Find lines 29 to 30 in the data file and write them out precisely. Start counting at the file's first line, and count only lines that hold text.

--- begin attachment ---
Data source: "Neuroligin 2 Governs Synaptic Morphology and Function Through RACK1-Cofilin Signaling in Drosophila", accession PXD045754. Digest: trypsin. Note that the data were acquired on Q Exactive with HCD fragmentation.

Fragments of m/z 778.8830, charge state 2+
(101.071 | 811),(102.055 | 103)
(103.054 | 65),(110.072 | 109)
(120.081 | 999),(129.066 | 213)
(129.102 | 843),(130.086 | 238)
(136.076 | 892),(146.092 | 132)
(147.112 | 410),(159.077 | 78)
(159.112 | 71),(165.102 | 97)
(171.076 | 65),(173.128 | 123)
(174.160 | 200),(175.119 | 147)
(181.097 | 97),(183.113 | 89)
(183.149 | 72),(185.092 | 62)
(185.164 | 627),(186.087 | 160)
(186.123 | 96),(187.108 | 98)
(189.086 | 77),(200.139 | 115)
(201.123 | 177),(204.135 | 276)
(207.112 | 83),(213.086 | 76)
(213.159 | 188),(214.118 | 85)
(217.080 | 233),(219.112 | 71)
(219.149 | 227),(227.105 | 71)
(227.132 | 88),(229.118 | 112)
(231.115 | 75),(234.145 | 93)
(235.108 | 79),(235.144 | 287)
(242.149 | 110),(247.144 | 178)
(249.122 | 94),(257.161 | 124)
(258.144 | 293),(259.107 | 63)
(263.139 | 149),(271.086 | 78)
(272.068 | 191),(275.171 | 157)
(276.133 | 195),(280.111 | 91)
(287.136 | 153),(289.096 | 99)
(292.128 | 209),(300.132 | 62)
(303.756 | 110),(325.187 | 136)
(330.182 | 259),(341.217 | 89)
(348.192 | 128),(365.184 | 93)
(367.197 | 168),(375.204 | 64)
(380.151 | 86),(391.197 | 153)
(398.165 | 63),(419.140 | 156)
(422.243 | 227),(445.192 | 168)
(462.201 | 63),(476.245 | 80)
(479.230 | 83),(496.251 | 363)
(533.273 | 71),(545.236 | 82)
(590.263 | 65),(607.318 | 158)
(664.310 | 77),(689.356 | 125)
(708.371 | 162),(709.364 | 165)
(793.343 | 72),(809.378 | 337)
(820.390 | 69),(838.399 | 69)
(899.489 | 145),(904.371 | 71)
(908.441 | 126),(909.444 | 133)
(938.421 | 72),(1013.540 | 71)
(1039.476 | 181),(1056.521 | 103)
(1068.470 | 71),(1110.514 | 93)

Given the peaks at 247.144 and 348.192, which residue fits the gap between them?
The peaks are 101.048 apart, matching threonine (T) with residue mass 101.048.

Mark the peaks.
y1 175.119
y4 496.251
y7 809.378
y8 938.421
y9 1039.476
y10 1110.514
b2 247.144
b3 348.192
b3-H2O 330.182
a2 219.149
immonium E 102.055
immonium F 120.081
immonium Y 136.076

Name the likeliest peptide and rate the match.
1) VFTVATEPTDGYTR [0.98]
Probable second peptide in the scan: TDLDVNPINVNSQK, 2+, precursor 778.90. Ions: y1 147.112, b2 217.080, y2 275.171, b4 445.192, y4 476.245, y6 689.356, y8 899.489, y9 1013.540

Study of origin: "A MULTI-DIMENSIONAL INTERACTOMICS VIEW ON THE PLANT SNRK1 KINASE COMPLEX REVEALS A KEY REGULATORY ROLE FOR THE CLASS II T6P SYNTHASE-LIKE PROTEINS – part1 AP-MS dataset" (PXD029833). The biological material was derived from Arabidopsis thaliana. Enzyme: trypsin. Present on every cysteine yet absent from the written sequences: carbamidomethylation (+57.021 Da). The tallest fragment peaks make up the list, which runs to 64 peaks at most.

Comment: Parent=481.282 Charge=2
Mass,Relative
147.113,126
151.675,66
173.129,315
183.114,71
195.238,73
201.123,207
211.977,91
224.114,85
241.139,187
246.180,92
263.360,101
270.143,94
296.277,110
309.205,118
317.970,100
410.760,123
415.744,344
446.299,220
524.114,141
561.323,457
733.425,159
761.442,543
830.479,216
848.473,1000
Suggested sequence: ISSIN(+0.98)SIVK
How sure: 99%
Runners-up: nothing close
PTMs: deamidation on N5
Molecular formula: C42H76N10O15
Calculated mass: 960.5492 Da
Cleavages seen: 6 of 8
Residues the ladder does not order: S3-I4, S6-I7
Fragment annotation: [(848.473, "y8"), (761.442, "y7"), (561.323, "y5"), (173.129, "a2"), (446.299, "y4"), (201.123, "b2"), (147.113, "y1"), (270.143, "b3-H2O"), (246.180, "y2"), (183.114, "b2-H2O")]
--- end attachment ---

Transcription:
(272.068 | 191),(275.171 | 157)
(276.133 | 195),(280.111 | 91)